Contributions to Elite Daily

I’m a contributor to Elite Daily, the always entertaining, always edgy website for millennials (which I barely am–I’m more Gen Y). But it’s been an awesome experience writing for the young’uns (gosh darn it people in their mid-twenties are so cute!) and I’m so grateful to have the opportunity to do me on the site.

My articles so far deal with the (often hilarious) trials and tribulations of women in their late 20’s. Lately it’s been a beautiful and exciting time in my life, so I’ll link up to a few of the articles here!

How Learning to Love Myself In My Late Twenties Cured My Fear of Turning 30

It’s A Girl Thing: 5 Things Ladies Do That Only Ladies Understand

Thanks for reading! 🗿⚓️😅💙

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A Productive Snow Day

I feel good. I feel James Brown good, because I just got a ridiculous amount of work done on this snow day. It snowed five inches in the Greater DC area. My first winter as a Regular Person i.e. a non field reporter means that I did not spend the snow day outside. I did not experience the elements. My hands did not freeze.

Sure I missed it. I wouldn’t be human if I didn’t miss the responsibility, the sense of purpose, and the message I provided people on TV. But watching the local news reporters up here (many the same age as me), I thought to myself I’ve been there and I’ve done that. Now I’m doing something else, and I’m happy with it. I feel good about it.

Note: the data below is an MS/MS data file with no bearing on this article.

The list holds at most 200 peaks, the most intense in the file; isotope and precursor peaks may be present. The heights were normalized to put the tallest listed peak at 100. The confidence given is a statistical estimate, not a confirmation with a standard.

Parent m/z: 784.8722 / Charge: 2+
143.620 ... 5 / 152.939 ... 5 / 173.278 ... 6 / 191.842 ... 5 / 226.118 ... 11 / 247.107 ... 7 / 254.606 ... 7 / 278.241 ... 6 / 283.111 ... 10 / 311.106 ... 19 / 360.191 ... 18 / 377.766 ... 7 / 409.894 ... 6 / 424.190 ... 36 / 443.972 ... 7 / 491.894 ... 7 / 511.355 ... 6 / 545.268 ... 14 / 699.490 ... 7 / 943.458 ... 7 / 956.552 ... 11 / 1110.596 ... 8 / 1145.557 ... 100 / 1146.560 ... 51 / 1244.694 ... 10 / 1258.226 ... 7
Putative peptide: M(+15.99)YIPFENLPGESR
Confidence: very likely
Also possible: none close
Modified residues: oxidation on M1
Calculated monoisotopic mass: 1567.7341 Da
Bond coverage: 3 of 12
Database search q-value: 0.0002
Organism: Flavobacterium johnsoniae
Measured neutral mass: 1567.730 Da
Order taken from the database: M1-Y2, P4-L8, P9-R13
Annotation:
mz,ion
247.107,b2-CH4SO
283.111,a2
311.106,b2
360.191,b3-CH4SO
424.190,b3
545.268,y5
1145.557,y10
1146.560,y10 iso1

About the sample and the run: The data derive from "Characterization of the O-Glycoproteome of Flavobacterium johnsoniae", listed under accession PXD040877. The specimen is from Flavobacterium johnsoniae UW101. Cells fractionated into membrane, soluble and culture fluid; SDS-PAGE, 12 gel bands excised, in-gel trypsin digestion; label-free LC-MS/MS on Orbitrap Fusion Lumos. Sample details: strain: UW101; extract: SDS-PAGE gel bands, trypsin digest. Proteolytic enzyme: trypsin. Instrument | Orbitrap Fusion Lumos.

I’ve always been creative and a writer. So now I get to do both of those things all day long. I do other things. I teach and I’m learning how to teach better, so I did a bunch of work today associated with that.

It was so ridiculous, the amount of reading and writing I did today, that by the time I figured out it was Mardi Gras, a holiday I usually enjoy with Cajun food and delicious cheap beer, it didn’t even matter.Yeah, it would have been cool to have appropriated some beads.

However, my mind had exposed itself to the world in such lovely ways that I just visualized putting a garland of plastic beads around my mind. I was that productive. And that makes me feel good.

The Pen is Mightier Than the Assault Rifle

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The tributes from cartoonists around the world for the Charlie Hebdo satirists bring tears to my eyes. They are so moving and so essentially true.  No one can take away our rights as free people to express ourselves and point out the absurdity of extremists everywhere.

Satire makes us laugh. It makes us shake our heads and say “you know, that is so true.’ Humor illuminates the realities of life. Humor makes things accessible, no matter how high or low. We relate. No idealistic bent,– be it religion or money or celebrity or whatever, name your sacred thing!– is safe from being laughed at.